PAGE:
2 Corinthians, Chapter 12
© Copyright 2003 Darroll Evans, all rights reserved
In my opinion, verse 1a belongs with chapter 11.†††††††††††††††††††††††††††††††††††††††††††††
Paul says that it is not profitable for him to boast. Vain personal boasting is foolish.
After that short disjoined phrase, Paul turns to another matter. He now looks to "visions and revelations of the Lord."
Paul begins to speak of himself in the third person. He speaks of himself as a man in Christ he knew fourteen years ago.
That man (Paul) was caught up into the third heaven. He was taken to a place where men go only at the bidding of the Father.
Paul did not try to analyze his experience. He just experienced it. The manner of his catching away was of no importance.
In this special place, perhaps Godís own throne room, he experienced things that are inexpressible. Miracles are always inexpressible.
To those that experience miracles, not explanation is necessary. To those that do not believe no explanation is sufficient.
If you have experienced a miracle you know what I mean. When you tell those that do not know, they just look at you with that blank, and yet questioning expression. It can be frustrating to tell about miracles.
Paul said that even if we want to brag about a certain matter, it is foolish. Telling the truth is not bragging.
Paul experienced great revelations. None of them were due to his efforts.
Here he speaks about the famous or infamous thorn in the flesh. This thorn was a messenger (Gr. angelos-angeloV) from Satan.
Many think that the "thorn" was an illness. But, notice that Paul says it was a "messenger of Satan." The Bible never uses the Greek word "angelos" to describe a physical condition.
The thorn may have been those Judaic legalists who followed him causing havoc when and where they could.
He prayed about it three times. The answer was positive.
Christ said, "My grace is sufficient for you, because my strength is made perfect in weakness." Paul went on to say that rather glory in his infirmities, so that the power of Christ may rest upon him. Verse 9 is the only verse in the entire Bible in which Christ Jesus uses the word ďgrace.Ē The verse tells us that Christís power is exhibited in our weakness.
Godís grace is sufficient for us today and yet there are not many who want to glory in (boast about) their weaknesses. As with Paul, when we are weak, God shows His strength. Far too many Christians are trying to demonstrate their power, when Christís power is exhibited through out weakness and not through our strength.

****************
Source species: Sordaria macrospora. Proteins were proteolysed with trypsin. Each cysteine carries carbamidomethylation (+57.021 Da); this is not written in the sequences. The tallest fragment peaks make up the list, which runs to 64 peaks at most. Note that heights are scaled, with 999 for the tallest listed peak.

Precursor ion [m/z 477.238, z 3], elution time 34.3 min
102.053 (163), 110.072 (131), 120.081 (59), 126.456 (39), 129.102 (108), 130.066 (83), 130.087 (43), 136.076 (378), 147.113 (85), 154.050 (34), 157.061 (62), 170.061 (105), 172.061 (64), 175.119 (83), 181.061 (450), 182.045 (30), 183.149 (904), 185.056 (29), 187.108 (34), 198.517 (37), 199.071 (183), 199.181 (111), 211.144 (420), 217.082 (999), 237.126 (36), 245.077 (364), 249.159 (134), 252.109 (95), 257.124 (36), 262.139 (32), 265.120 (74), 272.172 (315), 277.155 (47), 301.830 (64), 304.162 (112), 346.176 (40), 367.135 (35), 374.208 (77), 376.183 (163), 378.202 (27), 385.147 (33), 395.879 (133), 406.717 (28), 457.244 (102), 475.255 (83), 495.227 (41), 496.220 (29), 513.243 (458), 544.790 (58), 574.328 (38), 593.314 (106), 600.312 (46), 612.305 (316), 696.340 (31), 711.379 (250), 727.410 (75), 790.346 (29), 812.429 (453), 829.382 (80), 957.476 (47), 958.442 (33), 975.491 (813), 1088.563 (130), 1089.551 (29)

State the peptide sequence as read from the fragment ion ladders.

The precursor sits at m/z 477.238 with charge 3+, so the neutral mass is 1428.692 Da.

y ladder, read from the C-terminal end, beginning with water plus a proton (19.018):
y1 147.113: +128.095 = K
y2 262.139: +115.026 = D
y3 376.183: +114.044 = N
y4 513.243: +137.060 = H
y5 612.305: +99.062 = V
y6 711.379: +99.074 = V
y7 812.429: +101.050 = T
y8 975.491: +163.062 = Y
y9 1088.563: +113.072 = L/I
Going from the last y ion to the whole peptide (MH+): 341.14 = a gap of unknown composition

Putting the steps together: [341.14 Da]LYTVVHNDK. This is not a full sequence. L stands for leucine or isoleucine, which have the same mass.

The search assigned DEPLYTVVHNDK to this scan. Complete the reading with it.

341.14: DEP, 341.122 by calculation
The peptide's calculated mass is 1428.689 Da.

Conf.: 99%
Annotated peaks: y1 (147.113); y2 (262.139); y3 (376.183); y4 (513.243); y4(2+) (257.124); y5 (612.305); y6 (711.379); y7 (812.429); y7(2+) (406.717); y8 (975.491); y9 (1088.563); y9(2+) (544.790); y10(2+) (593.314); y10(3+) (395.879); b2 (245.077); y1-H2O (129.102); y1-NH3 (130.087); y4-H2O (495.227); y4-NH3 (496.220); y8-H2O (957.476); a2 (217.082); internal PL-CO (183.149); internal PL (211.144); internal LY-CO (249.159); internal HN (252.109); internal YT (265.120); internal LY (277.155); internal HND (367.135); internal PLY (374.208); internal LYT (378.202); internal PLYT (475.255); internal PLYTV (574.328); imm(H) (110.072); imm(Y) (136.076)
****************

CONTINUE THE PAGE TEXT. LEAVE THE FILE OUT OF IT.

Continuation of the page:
Paul declared that he took pleasure in his infirmities. When we admit that we are weak, God takes over.
Apparently some doubted Paulís authority. In our day such doubt would be a sign of spiritual ignorance.
Paul was not an inferior apostle, if there could be an inferior apostle. Each apostle had an area of expertise. Paulís was gospel of grace.
Paul said, "The children ought not to lay up for the parents, but the parents for the children."
Paul had been a spiritual parent to the Corinthians. He considered it his duty to care for them.
The parting of the verses may seem odd, but there were no verses or punctuation in the original, and I believe that 16b should be part of 17.† Verse 16b should be read with a health dose of humor.
Paul did not try to take advantage of the Corinthians, or any other Church. He did not do attempt any self-promotion.
He mentions Titus in this section, because hen had written in other places that Titus was one of his sons-in-the-spirit. Only Titus (Titus 1:4), Timothy (1 Tim. 1:18) and Onesimus (Philemon 1:10) were that close to Paul.
When Titus, Timothy, and Onesimus treated others as Paul would have. They conducted themselves with the same spirit and in the same manner.
God was using this opportunity to establish His Word and His words. If we do not believe that the messenger has our best interests at heart we will not hear the message.
Paul did not want the Church at
The perversions mentioned here are evident within many Churches.
Repented (Gr. metanoeesantoon-metanohsantwn) speaks of a complete change of mind and direction.
Some teach that repentance is not part of the Christian experience.† They teach that belief is sufficient.† Apparently Paul was of a different opinion.
Belief brings repentance!
Belief without resulting repentance is an act of futility!
Repentance does not result in salvation, but is the result of salvation.